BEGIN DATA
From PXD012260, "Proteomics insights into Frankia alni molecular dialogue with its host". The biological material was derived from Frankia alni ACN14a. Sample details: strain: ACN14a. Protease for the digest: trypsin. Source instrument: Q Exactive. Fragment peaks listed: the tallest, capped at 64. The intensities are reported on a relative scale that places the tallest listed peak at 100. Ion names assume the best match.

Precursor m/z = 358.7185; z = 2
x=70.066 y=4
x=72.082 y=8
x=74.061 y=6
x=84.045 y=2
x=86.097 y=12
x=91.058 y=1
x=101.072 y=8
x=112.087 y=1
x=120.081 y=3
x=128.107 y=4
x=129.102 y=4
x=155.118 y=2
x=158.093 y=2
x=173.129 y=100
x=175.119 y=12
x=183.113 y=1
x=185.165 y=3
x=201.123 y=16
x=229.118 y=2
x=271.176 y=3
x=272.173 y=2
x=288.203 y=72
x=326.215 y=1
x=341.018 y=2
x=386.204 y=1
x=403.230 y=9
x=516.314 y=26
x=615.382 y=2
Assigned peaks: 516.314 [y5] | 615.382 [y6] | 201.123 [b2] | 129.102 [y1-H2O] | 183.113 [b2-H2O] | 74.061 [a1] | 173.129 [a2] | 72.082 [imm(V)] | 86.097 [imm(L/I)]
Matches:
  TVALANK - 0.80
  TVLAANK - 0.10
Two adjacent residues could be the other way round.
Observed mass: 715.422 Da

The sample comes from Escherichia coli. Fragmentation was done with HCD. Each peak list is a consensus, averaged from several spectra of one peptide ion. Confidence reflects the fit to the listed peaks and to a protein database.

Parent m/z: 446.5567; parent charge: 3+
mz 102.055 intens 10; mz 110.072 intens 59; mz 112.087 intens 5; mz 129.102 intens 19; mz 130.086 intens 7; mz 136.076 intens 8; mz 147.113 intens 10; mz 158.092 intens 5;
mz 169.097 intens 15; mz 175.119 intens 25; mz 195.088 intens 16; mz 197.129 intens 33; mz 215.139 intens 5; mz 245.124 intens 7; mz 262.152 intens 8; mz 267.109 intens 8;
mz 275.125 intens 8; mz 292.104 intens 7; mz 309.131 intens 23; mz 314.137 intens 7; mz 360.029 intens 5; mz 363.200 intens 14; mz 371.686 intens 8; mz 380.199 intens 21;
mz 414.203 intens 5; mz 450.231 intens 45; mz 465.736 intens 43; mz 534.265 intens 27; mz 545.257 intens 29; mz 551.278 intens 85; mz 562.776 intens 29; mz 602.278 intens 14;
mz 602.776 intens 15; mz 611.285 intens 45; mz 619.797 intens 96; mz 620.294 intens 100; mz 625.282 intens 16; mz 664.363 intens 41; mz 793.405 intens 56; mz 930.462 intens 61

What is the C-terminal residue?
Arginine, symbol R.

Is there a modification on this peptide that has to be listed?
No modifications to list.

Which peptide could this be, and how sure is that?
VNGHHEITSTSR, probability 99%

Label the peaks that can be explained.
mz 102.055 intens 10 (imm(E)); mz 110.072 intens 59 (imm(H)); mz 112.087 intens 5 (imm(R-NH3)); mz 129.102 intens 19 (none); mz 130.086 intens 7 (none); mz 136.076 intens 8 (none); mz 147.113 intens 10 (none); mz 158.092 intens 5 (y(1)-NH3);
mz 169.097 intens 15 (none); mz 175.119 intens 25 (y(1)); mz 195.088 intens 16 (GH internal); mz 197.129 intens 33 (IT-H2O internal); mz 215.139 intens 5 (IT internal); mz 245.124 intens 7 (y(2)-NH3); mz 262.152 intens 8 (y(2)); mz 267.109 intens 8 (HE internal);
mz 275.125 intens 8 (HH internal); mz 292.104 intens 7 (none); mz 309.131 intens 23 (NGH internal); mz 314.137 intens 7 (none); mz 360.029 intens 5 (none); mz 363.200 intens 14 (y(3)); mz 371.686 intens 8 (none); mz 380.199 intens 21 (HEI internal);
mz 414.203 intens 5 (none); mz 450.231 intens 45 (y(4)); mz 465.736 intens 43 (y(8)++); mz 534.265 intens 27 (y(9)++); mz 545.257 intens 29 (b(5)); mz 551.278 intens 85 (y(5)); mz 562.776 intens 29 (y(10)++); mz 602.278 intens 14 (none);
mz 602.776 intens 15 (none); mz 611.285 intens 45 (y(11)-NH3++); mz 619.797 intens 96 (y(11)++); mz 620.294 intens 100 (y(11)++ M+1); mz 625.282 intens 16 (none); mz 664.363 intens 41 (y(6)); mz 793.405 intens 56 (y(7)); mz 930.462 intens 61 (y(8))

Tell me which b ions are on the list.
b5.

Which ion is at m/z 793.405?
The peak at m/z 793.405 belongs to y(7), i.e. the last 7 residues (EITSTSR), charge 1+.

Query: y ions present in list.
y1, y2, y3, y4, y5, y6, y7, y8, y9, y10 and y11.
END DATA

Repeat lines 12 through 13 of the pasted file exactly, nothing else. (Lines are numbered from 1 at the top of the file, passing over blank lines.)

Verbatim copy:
x=128.107 y=4
x=129.102 y=4